…if an emergency comes up that’s not covered by my budget and I have to go in to the board and ask for an exception to that budget spending, then they’re going to trust that I really need it because I’m not just out buying the latest and greatest gadget.”
7. Put the budget ball in the vendor’s court
In addition to item No. 5 where a CISO asks for transparency from the vendor, they also should be up front with the vendor on their budget. “Let them know your budget. But also let them know they’re in for the long run if you can reach agreement,” said a security veteran.
Managing the Vendor Relationship
These tips call for CISOs to take the long-view approach to a vendor relationship in which you have continual dialogue regarding areas such as implementation and product effectiveness.
8. Demand the best, get what you’re promised
Accountability and communication are important to receive the best support, said one security veteran. “One vendor was providing really bad support—so I went to the managing director and said, ‘Hey, I don’t want this guy any more. He’s not giving us what we paid for.’ Well, they found us someone else, and the new guy is much, much better. So I said, ‘Anything that needs touching, I only want this guy to touch it,’ (it was actually to tune up our SIEM). And that’s the only guy we’ll accept now.”
Alternatively, if the vendor is doing their job well, you have to alert them of that fact as well. And a CISO needs their own IT support staff on board to help the vendor as well.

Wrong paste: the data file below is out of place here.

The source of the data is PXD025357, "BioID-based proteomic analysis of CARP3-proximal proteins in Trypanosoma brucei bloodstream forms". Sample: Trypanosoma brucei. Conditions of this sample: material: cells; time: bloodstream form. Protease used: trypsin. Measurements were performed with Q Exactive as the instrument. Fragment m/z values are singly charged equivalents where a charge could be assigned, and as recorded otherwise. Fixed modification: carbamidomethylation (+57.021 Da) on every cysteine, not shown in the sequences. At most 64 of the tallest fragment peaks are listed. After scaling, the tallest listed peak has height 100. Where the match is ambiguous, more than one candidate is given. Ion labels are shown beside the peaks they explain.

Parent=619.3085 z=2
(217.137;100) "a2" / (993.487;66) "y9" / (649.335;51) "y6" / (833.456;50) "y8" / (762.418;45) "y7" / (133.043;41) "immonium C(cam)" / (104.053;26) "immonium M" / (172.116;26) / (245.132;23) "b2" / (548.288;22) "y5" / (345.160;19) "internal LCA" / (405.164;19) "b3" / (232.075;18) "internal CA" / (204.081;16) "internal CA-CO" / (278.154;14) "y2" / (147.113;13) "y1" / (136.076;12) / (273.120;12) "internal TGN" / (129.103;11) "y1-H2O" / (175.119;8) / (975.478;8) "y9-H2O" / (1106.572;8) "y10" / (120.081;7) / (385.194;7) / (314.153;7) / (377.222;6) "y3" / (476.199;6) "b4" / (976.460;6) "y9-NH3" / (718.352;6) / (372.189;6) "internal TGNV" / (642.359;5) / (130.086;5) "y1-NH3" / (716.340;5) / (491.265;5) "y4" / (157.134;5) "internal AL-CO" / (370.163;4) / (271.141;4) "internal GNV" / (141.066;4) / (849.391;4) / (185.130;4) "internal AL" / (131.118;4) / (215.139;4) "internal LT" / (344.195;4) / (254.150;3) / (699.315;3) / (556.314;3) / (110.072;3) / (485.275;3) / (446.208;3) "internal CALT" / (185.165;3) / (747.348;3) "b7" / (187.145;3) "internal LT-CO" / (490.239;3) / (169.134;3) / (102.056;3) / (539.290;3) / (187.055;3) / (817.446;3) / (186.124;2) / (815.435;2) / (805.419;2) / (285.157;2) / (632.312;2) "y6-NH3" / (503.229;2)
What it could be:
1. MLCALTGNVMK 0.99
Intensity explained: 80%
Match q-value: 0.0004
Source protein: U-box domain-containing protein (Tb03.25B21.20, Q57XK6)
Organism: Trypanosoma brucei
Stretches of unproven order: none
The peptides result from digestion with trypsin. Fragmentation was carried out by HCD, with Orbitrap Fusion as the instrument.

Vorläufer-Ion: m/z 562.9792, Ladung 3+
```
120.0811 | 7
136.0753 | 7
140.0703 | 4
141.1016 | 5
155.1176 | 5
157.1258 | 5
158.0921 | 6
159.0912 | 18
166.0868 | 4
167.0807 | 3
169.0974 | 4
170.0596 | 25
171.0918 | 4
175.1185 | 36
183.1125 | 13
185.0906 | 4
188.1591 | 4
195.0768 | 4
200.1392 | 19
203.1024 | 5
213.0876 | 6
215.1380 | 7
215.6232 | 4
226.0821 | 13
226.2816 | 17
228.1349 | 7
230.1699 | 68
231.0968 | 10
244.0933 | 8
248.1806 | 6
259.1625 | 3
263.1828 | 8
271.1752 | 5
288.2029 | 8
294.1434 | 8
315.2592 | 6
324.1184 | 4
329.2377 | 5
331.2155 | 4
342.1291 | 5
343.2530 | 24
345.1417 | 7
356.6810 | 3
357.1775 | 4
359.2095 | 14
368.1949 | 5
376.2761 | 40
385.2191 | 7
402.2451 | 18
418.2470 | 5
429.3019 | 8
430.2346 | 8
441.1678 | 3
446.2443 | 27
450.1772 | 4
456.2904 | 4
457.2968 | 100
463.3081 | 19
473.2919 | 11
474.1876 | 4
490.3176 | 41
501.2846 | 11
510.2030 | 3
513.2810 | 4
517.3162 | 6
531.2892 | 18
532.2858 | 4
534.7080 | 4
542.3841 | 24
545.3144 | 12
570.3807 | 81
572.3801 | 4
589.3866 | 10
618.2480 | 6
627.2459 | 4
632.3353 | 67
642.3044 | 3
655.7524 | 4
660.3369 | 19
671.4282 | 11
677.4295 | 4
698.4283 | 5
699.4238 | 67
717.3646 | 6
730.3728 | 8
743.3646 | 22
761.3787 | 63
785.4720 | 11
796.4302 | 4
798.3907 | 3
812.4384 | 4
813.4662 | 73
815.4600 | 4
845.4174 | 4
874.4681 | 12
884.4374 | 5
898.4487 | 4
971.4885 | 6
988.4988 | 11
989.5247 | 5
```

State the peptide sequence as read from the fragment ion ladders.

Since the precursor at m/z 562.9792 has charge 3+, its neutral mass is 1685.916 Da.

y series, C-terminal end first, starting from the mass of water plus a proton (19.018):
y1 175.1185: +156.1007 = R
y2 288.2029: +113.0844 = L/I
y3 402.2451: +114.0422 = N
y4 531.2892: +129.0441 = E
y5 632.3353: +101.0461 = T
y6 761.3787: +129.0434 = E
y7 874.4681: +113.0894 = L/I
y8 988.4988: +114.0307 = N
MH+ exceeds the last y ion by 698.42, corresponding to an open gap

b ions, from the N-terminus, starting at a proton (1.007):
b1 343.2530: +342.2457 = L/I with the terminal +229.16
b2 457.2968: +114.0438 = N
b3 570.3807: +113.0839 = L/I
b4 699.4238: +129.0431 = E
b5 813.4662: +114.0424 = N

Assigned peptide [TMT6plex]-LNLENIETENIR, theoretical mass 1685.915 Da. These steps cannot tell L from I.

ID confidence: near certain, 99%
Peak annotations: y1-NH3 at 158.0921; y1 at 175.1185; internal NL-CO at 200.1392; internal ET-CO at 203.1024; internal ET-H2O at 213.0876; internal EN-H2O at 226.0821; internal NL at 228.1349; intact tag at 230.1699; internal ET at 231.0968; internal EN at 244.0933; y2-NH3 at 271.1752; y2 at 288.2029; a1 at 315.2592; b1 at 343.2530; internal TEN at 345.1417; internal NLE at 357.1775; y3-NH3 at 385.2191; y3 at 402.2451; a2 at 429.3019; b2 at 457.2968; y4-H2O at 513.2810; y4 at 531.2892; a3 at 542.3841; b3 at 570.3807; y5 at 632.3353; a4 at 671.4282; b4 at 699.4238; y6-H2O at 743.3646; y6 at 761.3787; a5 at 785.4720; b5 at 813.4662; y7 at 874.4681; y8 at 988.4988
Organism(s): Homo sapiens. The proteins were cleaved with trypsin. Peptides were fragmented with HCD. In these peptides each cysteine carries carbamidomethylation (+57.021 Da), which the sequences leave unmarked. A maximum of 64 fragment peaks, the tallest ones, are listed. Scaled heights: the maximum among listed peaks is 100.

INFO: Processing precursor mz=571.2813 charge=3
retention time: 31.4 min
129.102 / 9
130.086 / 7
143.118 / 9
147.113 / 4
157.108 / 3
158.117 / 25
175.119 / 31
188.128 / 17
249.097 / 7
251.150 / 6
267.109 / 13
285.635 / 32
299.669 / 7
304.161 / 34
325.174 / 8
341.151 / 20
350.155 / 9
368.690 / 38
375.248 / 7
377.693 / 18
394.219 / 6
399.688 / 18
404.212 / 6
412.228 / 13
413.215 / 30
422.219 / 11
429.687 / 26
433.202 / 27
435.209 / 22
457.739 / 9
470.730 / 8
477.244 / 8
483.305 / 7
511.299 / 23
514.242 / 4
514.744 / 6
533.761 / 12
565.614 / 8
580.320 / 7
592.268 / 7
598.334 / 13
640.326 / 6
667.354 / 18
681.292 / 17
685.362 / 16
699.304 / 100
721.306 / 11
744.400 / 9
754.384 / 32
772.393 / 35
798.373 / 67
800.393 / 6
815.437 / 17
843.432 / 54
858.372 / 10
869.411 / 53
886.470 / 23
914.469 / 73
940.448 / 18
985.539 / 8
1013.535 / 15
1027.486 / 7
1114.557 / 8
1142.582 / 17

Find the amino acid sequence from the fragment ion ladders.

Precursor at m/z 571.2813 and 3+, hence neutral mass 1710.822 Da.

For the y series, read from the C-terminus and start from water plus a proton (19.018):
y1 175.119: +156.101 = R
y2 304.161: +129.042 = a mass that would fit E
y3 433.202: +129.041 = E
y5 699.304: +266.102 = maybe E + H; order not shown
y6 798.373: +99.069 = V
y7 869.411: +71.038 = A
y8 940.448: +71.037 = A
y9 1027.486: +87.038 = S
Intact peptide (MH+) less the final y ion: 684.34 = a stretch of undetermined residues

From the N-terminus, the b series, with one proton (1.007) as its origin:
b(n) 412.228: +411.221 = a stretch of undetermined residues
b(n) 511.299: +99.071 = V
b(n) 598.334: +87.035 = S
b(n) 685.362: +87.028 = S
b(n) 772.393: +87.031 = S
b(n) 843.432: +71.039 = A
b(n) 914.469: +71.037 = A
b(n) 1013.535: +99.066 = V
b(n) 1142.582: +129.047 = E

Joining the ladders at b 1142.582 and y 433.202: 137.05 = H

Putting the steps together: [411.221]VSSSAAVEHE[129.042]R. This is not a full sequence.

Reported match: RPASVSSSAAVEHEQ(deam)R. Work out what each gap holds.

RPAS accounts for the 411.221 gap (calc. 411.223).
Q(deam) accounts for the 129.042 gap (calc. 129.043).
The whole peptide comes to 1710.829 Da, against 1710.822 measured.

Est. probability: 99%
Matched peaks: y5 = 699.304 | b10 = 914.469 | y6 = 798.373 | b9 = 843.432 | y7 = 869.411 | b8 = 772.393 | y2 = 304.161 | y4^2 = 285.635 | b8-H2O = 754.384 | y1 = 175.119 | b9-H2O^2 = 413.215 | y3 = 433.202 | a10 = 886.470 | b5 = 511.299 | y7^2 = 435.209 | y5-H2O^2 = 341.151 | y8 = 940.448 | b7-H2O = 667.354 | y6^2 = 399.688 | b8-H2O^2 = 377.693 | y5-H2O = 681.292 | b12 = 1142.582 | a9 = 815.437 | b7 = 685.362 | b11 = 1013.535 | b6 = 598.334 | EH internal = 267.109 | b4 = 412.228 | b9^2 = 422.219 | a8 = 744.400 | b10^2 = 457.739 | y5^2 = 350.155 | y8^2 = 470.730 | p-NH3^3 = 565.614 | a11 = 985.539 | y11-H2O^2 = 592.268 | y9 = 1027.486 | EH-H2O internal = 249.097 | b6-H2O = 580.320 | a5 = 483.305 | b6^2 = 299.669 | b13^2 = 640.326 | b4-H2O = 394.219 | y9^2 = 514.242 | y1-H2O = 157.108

9. The best benefits are mutual benefits
Some CISO prefer to go through the channel to work with vendors and use value-added resellers (VARs) to understand the market and perhaps some contractual responsibilities as well. “I like to establish long term relationships with my vendors,” commented a CISO working for state government. “The one I use now I’ve had for seven years.” Over that length of time mutual trust can develop. “This vendor,” he said, “is not necessarily the most technical vendor around; as a VAR he’s not strong in the ‘V’ part.” But, and this is the point, the CISO can go to his VAR and say, “Look, here’s the problem we got. Can you solve it? And if you can’t solve it yourself, can you find me someone who can?”
10. Be reasonable with vendor gift policies
Most CISOs say that vendor gifts are okay – within reason.
“In our opinion,” commented one security practitioner, “an outright prohibition of vendor gifts is not reasonable. Our policy sets a dollar value limit for individual gifts, events and favors. And this works well for us.”